Looking in the image above, we can see that LLVM provides a lot of core functionality, in the left side you see that many languages can write code for their respective language frontends, after that it doesn’t matter in which language you wrote your code, everything is transformed into a very powerful language called LLVM IR (LLVM Intermediate Representation) which is as you can imagine, a intermediate representation of the code just before the assembly code itself. In my opinion, the IR is the key component of what makes LLVM so amazing, because it doesn’t matter in which language you wrote your code (or even if it was a JIT’ed IR), everything ends in the same representation, and then here is where the magic happens, because the IR can take advantage of the LLVM optimizations (also known as transform and analysis passes).

After this IR generation, you can feed it into any LLVM backend to generate native code for any architecture supported by LLVM (such as x86, ARM, PPC, etc) and then you can finally execute your code with the native performance and also after LLVM optimization passes.

In order to JIT code using LLVM, all you need is to build the IR programmatically, create a execution engine to convert (during execution-time) the IR into native code, get a pointer for the function you have JIT’ed and then finally execute it. I’ll use here a Python binding for LLVM called llvmlite, which is very Pythonic and easy to use.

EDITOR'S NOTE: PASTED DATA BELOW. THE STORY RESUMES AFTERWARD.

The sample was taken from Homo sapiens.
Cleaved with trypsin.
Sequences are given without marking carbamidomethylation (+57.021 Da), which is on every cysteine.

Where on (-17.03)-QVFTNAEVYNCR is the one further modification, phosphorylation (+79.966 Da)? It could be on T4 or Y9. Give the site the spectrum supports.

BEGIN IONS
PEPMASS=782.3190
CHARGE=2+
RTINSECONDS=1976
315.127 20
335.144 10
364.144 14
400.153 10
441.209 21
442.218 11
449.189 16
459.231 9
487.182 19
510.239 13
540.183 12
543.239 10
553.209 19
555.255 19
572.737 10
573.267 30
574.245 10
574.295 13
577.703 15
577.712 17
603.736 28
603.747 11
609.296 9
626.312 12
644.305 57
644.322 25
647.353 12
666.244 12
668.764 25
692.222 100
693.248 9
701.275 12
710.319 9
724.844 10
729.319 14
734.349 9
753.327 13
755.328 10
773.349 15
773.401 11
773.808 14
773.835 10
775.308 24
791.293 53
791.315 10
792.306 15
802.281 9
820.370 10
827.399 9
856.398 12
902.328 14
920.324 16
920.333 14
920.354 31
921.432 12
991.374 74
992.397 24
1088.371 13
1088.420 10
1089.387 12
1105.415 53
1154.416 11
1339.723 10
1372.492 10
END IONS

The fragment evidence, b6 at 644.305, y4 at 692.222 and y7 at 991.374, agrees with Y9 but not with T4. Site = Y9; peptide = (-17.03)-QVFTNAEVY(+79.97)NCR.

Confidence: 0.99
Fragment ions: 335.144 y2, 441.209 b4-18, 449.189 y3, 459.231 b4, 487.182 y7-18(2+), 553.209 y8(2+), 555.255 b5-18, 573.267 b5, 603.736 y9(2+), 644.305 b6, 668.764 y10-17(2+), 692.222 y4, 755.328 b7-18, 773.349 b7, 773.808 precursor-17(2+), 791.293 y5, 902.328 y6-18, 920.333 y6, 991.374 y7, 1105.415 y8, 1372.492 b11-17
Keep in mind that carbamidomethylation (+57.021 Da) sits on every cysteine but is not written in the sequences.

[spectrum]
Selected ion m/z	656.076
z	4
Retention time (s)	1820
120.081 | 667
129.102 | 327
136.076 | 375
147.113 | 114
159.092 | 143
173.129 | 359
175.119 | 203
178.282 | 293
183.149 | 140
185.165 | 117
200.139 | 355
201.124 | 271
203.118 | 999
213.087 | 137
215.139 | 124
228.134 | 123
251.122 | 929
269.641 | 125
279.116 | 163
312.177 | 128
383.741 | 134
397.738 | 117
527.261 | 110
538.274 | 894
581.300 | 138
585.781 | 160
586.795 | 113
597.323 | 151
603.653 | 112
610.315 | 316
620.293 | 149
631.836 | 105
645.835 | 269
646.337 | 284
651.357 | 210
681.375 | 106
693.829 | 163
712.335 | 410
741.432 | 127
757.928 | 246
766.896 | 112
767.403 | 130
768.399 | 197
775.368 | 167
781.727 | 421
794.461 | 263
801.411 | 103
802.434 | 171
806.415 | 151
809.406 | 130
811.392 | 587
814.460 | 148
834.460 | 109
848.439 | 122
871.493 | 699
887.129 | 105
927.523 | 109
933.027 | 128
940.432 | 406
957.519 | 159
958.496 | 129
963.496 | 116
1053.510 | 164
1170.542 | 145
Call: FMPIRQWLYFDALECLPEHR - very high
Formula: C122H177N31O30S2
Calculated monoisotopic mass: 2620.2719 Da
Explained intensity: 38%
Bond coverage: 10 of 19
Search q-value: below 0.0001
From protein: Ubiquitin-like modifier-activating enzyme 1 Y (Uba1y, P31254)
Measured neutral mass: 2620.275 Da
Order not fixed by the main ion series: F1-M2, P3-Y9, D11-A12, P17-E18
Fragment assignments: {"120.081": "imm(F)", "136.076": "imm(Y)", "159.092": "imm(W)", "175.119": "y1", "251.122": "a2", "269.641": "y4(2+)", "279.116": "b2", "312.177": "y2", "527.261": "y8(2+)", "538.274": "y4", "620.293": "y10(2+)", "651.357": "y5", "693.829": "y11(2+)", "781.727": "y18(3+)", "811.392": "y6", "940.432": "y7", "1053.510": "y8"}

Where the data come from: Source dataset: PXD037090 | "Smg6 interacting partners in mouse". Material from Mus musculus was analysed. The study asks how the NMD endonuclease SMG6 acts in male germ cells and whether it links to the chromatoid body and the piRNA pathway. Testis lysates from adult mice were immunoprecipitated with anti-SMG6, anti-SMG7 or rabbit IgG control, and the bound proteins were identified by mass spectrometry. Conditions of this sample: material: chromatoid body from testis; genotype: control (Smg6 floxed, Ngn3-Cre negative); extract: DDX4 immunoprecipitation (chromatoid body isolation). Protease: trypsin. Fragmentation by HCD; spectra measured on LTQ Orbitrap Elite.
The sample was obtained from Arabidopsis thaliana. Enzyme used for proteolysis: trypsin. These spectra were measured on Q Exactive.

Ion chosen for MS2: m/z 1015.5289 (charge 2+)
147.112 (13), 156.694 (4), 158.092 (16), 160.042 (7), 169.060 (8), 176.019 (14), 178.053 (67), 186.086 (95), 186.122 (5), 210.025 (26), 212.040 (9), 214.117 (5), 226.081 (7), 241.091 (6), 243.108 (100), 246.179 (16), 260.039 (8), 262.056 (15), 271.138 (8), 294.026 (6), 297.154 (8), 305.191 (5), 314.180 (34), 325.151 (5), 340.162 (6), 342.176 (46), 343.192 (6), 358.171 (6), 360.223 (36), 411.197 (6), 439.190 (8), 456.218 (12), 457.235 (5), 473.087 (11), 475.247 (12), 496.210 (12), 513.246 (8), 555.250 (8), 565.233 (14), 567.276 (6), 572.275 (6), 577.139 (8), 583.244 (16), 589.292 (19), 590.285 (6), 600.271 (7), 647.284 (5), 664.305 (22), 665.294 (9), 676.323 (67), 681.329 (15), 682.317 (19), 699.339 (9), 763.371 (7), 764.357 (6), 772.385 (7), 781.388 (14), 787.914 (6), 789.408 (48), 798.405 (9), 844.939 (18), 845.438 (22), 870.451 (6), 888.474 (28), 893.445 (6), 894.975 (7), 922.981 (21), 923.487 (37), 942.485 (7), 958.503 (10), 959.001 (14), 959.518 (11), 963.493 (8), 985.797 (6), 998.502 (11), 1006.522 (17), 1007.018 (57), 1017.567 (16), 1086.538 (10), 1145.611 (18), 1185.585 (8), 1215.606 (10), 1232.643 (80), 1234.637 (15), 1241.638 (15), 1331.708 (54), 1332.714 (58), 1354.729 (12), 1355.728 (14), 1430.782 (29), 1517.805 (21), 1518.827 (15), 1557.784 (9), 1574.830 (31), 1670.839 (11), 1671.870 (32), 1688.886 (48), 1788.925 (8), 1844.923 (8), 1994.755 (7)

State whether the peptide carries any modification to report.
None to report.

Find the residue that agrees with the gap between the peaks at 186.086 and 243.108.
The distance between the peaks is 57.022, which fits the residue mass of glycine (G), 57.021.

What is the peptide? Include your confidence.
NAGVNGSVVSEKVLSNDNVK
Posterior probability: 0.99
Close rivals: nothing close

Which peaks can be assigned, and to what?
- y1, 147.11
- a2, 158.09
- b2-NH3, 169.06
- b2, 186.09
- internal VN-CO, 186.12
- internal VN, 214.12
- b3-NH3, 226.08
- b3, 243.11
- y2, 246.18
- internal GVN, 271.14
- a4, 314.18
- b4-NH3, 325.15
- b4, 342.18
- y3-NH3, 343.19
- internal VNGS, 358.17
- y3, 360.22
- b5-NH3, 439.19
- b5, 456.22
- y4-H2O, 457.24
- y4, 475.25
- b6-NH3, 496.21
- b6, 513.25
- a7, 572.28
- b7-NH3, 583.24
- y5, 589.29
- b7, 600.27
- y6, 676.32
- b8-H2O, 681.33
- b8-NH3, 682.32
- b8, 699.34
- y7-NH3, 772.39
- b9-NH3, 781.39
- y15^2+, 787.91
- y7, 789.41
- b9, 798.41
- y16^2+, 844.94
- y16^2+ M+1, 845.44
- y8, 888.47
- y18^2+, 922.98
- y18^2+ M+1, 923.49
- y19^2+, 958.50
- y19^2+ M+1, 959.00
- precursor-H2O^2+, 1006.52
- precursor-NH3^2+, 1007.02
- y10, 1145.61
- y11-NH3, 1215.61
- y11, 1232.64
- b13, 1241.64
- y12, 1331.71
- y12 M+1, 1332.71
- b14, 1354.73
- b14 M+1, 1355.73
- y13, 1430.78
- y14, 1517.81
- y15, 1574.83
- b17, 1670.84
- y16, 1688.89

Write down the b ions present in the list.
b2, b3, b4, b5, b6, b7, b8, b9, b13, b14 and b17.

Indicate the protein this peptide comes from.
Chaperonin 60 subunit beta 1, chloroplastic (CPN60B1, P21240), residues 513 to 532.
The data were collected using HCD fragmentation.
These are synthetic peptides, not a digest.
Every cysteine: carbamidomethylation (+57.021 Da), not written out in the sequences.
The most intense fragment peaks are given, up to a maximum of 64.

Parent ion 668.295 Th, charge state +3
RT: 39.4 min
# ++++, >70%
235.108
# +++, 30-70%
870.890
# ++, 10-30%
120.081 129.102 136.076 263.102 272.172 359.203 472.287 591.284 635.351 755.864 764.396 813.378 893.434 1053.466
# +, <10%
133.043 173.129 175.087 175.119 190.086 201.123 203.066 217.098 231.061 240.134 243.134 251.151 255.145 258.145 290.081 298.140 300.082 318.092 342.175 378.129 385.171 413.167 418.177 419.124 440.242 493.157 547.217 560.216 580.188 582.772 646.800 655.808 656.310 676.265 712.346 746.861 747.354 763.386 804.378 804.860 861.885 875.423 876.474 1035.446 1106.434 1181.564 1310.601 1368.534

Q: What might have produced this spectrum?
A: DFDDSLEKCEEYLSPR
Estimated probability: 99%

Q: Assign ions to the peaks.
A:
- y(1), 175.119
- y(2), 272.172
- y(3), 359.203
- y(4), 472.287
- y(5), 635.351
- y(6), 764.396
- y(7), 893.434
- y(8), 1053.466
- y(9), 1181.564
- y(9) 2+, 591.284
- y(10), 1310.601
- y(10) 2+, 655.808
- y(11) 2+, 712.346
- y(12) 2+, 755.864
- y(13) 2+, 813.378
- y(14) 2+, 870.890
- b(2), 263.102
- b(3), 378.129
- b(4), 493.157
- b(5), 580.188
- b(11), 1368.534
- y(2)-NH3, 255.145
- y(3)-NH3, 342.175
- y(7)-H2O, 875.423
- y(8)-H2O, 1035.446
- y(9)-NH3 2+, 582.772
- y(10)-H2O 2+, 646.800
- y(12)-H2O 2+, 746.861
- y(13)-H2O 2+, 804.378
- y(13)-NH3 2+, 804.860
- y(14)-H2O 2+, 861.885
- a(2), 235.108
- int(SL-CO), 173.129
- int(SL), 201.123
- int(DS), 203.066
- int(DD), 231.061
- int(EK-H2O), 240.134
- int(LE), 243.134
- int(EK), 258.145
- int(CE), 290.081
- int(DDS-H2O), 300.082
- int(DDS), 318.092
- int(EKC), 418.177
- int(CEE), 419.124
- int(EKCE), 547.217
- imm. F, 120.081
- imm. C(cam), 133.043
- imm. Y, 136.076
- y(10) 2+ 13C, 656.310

### JIT’ing TensorFlow Graph using Python and LLVM

Let’s now use the LLVM and Python to JIT the TensorFlow computational graph. This is by no means a comprehensive implementation, it is very simplistic approach, a oversimplification that assumes some things: a integer closure type, just some TensorFlow operations and also a single scalar support instead of high rank tensors.

So, let’s start building our JIT code; first of all, let’s import the required packages, initialize some LLVM sub-systems and also define the LLVM respective type for the TensorFlow integer type:

from ctypes import CFUNCTYPE, c_int

import tensorflow as tf
from tensorflow.core.framework import graph_pb2
from tensorflow.core.framework import types_pb2
from tensorflow.python.framework import ops

import llvmlite.ir as ll
import llvmlite.binding as llvm

llvm.initialize()
llvm.initialize_native_target()
llvm.initialize_native_asmprinter()

TYPE_TF_LLVM = {
types_pb2.DT_INT32: ll.IntType(32),
}

After that, let’s define a class to open the TensorFlow exported graph and also declare a method to get a node of the graph by name:

class TFGraph(object):
def __init__(self, filename="graph.pb", binary=False):
self.graph_def = graph_pb2.GraphDef()
with open("graph.pb", "rb") as f:
if binary:
else:

def get_node(self, name):
for node in self.graph_def.node:
if node.name == name:
return node

And let’s start by defining our main function that will be the starting point of the code:

def run_main():
graph = TFGraph("graph.pb", False)
input_node = graph.get_node("input")
output_node = graph.get_node("output")

input_type = TYPE_TF_LLVM[input_node.attr["dtype"].type]
output_type = TYPE_TF_LLVM[output_node.attr["T"].type]

module = ll.Module()
func_type = ll.FunctionType(output_type, [input_type])
func = ll.Function(module, func_type, name='tensorflow_graph')